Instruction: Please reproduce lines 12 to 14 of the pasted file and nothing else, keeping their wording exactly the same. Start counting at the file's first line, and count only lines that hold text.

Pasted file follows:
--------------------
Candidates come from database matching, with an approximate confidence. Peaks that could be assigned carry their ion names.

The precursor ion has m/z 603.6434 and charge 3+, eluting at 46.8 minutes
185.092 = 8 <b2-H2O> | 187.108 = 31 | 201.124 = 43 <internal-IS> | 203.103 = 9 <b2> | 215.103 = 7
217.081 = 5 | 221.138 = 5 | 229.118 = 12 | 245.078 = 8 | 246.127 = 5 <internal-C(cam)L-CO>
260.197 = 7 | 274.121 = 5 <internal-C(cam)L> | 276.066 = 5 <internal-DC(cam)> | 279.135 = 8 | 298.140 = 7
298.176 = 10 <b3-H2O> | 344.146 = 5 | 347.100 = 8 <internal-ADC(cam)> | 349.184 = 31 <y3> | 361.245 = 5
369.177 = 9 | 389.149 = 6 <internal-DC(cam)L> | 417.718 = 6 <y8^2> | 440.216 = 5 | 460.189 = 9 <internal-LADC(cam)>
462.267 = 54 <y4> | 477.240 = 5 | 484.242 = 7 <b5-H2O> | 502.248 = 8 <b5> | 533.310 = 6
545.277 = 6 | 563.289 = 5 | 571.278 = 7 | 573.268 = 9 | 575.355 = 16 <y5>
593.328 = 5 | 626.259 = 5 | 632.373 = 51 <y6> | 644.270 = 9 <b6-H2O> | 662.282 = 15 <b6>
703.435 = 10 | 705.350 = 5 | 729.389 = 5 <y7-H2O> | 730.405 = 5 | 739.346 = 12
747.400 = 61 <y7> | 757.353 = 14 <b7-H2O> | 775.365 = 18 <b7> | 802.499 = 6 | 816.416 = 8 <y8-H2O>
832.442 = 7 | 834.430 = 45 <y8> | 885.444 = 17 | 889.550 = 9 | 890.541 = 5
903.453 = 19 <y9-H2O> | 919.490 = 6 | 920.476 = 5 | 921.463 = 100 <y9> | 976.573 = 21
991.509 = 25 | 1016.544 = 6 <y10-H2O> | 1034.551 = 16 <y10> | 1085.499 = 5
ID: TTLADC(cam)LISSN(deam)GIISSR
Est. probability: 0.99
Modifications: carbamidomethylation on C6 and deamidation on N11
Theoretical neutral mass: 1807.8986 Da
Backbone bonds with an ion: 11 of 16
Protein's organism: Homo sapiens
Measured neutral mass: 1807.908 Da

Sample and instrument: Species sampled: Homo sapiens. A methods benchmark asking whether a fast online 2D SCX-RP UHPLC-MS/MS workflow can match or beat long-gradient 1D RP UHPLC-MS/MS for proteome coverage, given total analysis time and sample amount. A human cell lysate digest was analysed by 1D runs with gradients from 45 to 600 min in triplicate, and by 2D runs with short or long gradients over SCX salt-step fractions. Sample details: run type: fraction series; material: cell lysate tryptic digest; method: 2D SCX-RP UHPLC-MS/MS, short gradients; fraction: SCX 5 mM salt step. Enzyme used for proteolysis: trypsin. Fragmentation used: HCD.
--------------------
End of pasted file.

747.400 = 61 <y7> | 757.353 = 14 <b7-H2O> | 775.365 = 18 <b7> | 802.499 = 6 | 816.416 = 8 <y8-H2O>
832.442 = 7 | 834.430 = 45 <y8> | 885.444 = 17 | 889.550 = 9 | 890.541 = 5
903.453 = 19 <y9-H2O> | 919.490 = 6 | 920.476 = 5 | 921.463 = 100 <y9> | 976.573 = 21